Why Does SOC Audit Certifications Matter?
SOC 2 audit certification for service organization reports are designed to help service organizations that provide services to other entities, build trust and confidence in the service performed and controls related to the services through a report by an independent CPA. Each type of SOC for Service Organizations report is designed to help service organizations meet specific user needs. These reports, prepared in accordance with AT-C section 320, Reporting on an Examination of Controls at a Service Organization Relevant to User Entities’ Internal Control Over Financial Reporting, are specifically intended to meet the needs of entities that use service organizations (user entities) and the CPAs that audit the user entities’ financial statements (user auditors), in evaluating the effect of the controls at the service organization on the user entities’ financial statements.
The SOC 2 report details the fairness of the presentation of management’s description of the service organization’s system and the suitability of the design and operating effectiveness of the controls to achieve the related control objectives included in the description throughout a specified period.
Required Policies and Procedures
Vulnerability Scans Reports
Other Required Reports
Risk Mitigation Plans
Coordination with Auditors
Key SOC 2 Controls:
Security deals with how system resources are protected against unauthorized access, information theft, system abuse, data removal, software misuse, and unauthorized changes to information. Full-fledged security controls like application and network firewalls, intrusion detection, and two-factor authentication can ensure security.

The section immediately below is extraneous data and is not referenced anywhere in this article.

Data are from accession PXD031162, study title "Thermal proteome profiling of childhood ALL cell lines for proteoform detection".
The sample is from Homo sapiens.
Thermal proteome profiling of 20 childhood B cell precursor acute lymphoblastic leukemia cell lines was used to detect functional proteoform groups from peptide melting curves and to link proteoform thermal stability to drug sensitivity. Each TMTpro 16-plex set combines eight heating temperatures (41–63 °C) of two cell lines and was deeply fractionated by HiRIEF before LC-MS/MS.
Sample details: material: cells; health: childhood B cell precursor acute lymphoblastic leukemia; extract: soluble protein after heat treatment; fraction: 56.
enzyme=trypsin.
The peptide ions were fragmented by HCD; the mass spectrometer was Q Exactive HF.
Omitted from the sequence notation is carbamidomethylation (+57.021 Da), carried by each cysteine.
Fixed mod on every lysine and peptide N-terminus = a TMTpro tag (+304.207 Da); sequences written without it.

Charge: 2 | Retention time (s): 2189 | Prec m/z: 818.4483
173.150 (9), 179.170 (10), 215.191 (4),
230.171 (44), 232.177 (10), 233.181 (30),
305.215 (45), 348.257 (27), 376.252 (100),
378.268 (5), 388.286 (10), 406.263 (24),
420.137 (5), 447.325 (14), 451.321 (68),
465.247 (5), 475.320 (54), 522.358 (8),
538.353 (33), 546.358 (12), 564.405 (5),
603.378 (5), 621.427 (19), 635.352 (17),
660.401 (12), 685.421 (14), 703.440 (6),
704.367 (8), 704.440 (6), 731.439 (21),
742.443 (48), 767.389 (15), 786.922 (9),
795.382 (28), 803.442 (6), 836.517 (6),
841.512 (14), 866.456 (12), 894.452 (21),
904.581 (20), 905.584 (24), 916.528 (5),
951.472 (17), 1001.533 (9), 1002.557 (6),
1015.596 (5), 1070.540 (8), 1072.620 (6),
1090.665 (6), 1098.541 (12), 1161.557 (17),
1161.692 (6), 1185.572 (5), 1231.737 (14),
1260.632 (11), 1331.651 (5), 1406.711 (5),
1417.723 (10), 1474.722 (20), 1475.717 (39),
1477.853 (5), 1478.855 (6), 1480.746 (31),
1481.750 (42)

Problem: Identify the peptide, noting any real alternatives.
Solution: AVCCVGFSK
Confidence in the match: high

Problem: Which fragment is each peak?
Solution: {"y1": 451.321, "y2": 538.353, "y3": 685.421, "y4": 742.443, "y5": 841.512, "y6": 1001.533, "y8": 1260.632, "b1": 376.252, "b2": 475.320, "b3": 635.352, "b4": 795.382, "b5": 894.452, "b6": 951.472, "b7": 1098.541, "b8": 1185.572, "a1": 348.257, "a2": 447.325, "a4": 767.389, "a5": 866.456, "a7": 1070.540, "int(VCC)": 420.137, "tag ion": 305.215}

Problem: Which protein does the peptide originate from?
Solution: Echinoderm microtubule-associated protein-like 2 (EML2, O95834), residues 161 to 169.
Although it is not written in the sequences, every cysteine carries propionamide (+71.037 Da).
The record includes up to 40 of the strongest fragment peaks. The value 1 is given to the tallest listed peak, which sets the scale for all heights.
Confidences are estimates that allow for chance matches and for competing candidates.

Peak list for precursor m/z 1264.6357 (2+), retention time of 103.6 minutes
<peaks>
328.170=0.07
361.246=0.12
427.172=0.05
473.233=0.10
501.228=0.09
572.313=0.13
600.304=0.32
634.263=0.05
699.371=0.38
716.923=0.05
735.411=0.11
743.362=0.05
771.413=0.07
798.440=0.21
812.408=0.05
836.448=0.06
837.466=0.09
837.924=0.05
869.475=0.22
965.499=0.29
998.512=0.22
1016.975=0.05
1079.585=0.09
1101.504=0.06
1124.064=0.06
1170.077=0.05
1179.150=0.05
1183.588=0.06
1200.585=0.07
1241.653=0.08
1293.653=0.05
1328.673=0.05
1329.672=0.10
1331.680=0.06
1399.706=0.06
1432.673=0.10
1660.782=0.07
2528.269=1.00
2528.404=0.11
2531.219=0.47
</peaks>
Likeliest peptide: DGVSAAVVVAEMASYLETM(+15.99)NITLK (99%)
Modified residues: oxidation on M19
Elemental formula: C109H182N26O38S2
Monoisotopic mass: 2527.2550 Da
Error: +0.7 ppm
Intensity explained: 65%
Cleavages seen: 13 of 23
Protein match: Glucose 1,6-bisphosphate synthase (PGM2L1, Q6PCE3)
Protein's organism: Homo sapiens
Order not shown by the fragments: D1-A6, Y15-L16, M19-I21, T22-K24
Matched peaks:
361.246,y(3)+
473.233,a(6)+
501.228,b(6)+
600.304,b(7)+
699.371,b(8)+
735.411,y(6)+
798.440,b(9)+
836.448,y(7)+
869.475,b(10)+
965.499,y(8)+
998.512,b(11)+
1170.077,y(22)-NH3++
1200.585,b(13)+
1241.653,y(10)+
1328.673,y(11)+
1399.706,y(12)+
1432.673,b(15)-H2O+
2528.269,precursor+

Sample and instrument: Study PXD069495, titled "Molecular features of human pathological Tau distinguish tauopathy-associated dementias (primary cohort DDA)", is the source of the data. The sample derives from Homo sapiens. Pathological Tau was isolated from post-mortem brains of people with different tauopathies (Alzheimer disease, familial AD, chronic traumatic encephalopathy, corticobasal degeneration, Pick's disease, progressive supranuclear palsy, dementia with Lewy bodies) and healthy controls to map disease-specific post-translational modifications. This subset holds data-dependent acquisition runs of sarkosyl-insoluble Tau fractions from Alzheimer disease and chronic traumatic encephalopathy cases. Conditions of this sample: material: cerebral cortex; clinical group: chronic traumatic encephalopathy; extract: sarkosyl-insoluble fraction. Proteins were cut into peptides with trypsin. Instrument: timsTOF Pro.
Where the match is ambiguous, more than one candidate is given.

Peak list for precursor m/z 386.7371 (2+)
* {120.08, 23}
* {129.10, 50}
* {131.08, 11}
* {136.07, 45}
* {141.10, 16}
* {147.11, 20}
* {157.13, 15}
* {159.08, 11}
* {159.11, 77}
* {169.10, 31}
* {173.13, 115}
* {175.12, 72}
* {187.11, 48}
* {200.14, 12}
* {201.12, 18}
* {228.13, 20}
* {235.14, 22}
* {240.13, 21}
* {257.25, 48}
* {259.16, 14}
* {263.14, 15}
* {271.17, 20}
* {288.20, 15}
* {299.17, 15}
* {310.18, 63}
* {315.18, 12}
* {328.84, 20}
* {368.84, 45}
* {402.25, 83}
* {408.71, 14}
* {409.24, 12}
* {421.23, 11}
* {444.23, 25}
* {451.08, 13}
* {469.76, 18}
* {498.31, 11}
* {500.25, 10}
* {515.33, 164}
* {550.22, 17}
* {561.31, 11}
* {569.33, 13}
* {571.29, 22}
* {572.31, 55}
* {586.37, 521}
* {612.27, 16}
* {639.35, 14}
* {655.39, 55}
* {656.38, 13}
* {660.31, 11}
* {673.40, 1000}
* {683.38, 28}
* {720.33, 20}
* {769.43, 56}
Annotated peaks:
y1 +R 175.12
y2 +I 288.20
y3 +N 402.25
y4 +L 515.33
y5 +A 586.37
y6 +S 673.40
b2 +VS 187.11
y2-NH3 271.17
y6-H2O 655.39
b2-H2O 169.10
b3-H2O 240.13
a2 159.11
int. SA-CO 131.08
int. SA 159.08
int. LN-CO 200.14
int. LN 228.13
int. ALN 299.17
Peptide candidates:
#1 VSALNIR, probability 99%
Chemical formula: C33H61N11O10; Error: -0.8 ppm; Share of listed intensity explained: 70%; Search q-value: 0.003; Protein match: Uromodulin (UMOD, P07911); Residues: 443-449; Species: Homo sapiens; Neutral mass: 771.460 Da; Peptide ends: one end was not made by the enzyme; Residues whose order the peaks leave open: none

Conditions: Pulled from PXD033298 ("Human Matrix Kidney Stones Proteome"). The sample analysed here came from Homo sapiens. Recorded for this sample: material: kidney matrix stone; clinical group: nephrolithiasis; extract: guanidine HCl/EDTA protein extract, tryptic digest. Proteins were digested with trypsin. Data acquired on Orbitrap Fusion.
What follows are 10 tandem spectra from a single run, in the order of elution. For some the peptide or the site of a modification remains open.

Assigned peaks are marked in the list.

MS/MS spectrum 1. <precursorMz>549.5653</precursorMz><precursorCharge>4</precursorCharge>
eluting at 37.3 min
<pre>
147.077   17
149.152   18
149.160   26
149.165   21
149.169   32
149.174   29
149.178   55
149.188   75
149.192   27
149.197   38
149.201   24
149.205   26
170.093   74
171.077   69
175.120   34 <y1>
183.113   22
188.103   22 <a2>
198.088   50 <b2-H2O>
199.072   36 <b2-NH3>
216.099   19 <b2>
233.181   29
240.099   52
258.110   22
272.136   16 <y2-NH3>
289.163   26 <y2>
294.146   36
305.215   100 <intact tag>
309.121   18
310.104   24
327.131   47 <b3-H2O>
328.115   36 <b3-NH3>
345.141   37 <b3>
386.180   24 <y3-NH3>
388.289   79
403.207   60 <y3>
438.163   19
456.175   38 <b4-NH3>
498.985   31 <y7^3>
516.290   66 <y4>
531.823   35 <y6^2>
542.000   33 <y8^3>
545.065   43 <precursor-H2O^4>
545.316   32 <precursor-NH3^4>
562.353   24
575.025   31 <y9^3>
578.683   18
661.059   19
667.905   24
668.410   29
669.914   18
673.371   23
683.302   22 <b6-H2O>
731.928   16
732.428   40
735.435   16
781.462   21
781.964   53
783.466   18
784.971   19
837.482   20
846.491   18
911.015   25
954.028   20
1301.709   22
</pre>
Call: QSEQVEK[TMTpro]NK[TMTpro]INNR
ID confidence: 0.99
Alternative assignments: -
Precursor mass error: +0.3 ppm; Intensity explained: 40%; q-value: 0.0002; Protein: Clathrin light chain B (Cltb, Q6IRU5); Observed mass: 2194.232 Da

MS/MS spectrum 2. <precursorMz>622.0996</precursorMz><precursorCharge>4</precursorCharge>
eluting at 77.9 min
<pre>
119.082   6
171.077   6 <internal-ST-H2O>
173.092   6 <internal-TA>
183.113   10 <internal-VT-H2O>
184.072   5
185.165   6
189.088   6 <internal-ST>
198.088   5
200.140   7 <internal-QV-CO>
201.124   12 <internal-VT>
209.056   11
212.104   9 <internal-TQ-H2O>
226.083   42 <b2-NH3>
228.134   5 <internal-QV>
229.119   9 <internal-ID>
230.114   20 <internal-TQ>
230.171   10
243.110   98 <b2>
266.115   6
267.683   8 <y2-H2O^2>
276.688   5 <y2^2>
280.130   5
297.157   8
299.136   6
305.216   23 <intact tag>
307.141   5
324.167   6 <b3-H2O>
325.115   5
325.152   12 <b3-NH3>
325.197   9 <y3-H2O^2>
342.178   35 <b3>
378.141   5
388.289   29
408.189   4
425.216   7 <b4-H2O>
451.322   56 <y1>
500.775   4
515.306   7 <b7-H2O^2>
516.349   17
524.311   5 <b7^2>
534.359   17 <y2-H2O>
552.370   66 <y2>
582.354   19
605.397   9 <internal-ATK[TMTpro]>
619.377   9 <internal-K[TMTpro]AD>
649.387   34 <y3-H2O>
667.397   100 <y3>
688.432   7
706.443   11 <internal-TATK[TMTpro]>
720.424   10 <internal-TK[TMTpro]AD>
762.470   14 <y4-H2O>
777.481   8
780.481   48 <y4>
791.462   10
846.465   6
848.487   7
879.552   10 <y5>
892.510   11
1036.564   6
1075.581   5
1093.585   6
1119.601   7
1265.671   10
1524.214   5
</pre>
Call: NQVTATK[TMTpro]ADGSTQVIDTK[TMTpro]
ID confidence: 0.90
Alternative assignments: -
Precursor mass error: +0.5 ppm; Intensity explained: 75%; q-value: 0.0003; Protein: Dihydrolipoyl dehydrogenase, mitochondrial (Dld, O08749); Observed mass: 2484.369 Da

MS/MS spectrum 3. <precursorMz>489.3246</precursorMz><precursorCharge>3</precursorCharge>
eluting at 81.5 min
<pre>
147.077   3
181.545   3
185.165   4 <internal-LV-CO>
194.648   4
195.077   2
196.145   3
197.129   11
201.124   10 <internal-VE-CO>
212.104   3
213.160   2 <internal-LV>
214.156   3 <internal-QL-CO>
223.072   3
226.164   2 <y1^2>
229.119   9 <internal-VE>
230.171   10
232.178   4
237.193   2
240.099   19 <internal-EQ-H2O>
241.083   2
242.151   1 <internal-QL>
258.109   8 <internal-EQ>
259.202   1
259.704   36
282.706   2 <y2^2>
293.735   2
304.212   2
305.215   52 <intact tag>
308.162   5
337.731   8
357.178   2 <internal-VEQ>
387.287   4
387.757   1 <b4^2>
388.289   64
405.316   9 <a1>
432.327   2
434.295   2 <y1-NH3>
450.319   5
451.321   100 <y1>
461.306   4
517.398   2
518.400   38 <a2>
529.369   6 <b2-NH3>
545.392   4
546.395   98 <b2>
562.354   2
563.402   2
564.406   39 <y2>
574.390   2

Privacy deals with how personal information is collected, used, retained, stored, disclosed, and disposed of. This data can include personally identifiable information (PII) such as client names, addresses, and Social Security numbers.
Availability deals with how accessible the organization’s services, products, and systems are based on the service level agreement (SLA). This principle governs network availability/performance, performance monitoring, security incident handling, and disaster recovery.
Processing integrity deals with how well the system achieves its goals. Data processing hence should be accurate, timely, and exactly as requested. This principle deals with the processing of data rather than with the integrity or accuracy of the data. Process monitoring and quality assurance can ensure processing integrity.
Confidentiality deals with how confidential the internal company information, business information, intellectual property, price lists, and client data are. Encrypting data during transmission, deploying firewalls, and maintaining internal and external access controls can ensure confidentiality.